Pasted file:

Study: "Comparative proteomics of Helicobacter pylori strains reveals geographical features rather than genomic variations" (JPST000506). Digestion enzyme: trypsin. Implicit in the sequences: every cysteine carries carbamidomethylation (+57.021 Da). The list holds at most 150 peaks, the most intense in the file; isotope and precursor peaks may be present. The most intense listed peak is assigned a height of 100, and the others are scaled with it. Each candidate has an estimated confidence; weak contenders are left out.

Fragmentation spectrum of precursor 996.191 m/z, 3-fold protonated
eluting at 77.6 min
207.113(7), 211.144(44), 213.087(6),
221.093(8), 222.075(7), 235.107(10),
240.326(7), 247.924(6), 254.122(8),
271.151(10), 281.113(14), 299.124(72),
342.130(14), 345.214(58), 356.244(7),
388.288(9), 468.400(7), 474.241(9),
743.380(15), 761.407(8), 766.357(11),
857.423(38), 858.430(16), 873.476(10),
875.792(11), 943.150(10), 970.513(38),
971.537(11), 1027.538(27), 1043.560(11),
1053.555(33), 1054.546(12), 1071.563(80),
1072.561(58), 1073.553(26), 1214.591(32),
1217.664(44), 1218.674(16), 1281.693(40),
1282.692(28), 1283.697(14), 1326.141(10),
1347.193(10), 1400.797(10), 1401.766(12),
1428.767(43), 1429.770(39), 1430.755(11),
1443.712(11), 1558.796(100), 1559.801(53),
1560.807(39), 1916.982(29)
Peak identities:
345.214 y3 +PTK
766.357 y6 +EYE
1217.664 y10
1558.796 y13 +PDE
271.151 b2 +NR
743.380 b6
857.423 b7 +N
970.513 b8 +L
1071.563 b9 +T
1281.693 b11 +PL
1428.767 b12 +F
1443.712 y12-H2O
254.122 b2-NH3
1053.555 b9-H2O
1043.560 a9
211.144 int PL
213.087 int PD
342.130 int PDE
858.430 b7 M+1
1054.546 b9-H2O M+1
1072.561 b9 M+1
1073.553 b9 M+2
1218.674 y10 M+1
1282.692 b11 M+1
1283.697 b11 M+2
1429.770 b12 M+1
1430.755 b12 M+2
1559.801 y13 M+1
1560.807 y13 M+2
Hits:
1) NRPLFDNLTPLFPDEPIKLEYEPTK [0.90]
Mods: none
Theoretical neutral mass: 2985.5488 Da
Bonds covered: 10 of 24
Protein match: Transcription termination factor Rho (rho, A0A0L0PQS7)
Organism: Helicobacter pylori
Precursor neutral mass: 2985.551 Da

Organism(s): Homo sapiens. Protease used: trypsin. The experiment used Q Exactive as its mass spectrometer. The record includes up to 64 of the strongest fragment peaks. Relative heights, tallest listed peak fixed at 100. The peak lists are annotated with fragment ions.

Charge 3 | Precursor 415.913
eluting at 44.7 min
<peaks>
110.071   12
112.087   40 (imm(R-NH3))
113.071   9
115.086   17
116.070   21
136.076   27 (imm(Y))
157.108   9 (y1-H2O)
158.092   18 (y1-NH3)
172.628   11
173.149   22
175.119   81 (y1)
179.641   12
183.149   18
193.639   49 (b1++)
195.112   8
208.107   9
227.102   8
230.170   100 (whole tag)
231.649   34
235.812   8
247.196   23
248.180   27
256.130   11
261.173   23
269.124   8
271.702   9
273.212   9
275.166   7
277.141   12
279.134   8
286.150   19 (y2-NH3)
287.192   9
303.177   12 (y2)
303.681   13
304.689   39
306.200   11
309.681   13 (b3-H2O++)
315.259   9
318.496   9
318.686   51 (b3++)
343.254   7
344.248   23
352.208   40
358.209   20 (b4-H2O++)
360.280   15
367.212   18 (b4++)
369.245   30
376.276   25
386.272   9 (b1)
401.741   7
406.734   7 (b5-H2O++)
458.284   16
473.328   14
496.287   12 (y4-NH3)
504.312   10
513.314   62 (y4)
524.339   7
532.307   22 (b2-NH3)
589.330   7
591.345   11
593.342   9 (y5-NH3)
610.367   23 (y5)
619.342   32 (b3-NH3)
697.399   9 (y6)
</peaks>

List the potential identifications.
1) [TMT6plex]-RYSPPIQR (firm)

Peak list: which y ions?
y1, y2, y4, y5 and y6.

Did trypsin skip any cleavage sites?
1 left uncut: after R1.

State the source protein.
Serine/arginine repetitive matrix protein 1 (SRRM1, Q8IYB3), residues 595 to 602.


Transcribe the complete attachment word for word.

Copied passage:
Study: "Comparative proteomics of Helicobacter pylori strains reveals geographical features rather than genomic variations" (JPST000506). Digestion enzyme: trypsin. Implicit in the sequences: every cysteine carries carbamidomethylation (+57.021 Da). The list holds at most 150 peaks, the most intense in the file; isotope and precursor peaks may be present. The most intense listed peak is assigned a height of 100, and the others are scaled with it. Each candidate has an estimated confidence; weak contenders are left out.

Fragmentation spectrum of precursor 996.191 m/z, 3-fold protonated
eluting at 77.6 min
207.113(7), 211.144(44), 213.087(6),
221.093(8), 222.075(7), 235.107(10),
240.326(7), 247.924(6), 254.122(8),
271.151(10), 281.113(14), 299.124(72),
342.130(14), 345.214(58), 356.244(7),
388.288(9), 468.400(7), 474.241(9),
743.380(15), 761.407(8), 766.357(11),
857.423(38), 858.430(16), 873.476(10),
875.792(11), 943.150(10), 970.513(38),
971.537(11), 1027.538(27), 1043.560(11),
1053.555(33), 1054.546(12), 1071.563(80),
1072.561(58), 1073.553(26), 1214.591(32),
1217.664(44), 1218.674(16), 1281.693(40),
1282.692(28), 1283.697(14), 1326.141(10),
1347.193(10), 1400.797(10), 1401.766(12),
1428.767(43), 1429.770(39), 1430.755(11),
1443.712(11), 1558.796(100), 1559.801(53),
1560.807(39), 1916.982(29)
Peak identities:
345.214 y3 +PTK
766.357 y6 +EYE
1217.664 y10
1558.796 y13 +PDE
271.151 b2 +NR
743.380 b6
857.423 b7 +N
970.513 b8 +L
1071.563 b9 +T
1281.693 b11 +PL
1428.767 b12 +F
1443.712 y12-H2O
254.122 b2-NH3
1053.555 b9-H2O
1043.560 a9
211.144 int PL
213.087 int PD
342.130 int PDE
858.430 b7 M+1
1054.546 b9-H2O M+1
1072.561 b9 M+1
1073.553 b9 M+2
1218.674 y10 M+1
1282.692 b11 M+1
1283.697 b11 M+2
1429.770 b12 M+1
1430.755 b12 M+2
1559.801 y13 M+1
1560.807 y13 M+2
Hits:
1) NRPLFDNLTPLFPDEPIKLEYEPTK [0.90]
Mods: none
Theoretical neutral mass: 2985.5488 Da
Bonds covered: 10 of 24
Protein match: Transcription termination factor Rho (rho, A0A0L0PQS7)
Organism: Helicobacter pylori
Precursor neutral mass: 2985.551 Da

Organism(s): Homo sapiens. Protease used: trypsin. The experiment used Q Exactive as its mass spectrometer. The record includes up to 64 of the strongest fragment peaks. Relative heights, tallest listed peak fixed at 100. The peak lists are annotated with fragment ions.

Charge 3 | Precursor 415.913
eluting at 44.7 min
<peaks>
110.071   12
112.087   40 (imm(R-NH3))
113.071   9
115.086   17
116.070   21
136.076   27 (imm(Y))
157.108   9 (y1-H2O)
158.092   18 (y1-NH3)
172.628   11
173.149   22
175.119   81 (y1)
179.641   12
183.149   18
193.639   49 (b1++)
195.112   8
208.107   9
227.102   8
230.170   100 (whole tag)
231.649   34
235.812   8
247.196   23
248.180   27
256.130   11
261.173   23
269.124   8
271.702   9
273.212   9
275.166   7
277.141   12
279.134   8
286.150   19 (y2-NH3)
287.192   9
303.177   12 (y2)
303.681   13
304.689   39
306.200   11
309.681   13 (b3-H2O++)
315.259   9
318.496   9
318.686   51 (b3++)
343.254   7
344.248   23
352.208   40
358.209   20 (b4-H2O++)
360.280   15
367.212   18 (b4++)
369.245   30
376.276   25
386.272   9 (b1)
401.741   7
406.734   7 (b5-H2O++)
458.284   16
473.328   14
496.287   12 (y4-NH3)
504.312   10
513.314   62 (y4)
524.339   7
532.307   22 (b2-NH3)
589.330   7
591.345   11
593.342   9 (y5-NH3)
610.367   23 (y5)
619.342   32 (b3-NH3)
697.399   9 (y6)
</peaks>

List the potential identifications.
1) [TMT6plex]-RYSPPIQR (firm)

Peak list: which y ions?
y1, y2, y4, y5 and y6.

Did trypsin skip any cleavage sites?
1 left uncut: after R1.

State the source protein.
Serine/arginine repetitive matrix protein 1 (SRRM1, Q8IYB3), residues 595 to 602.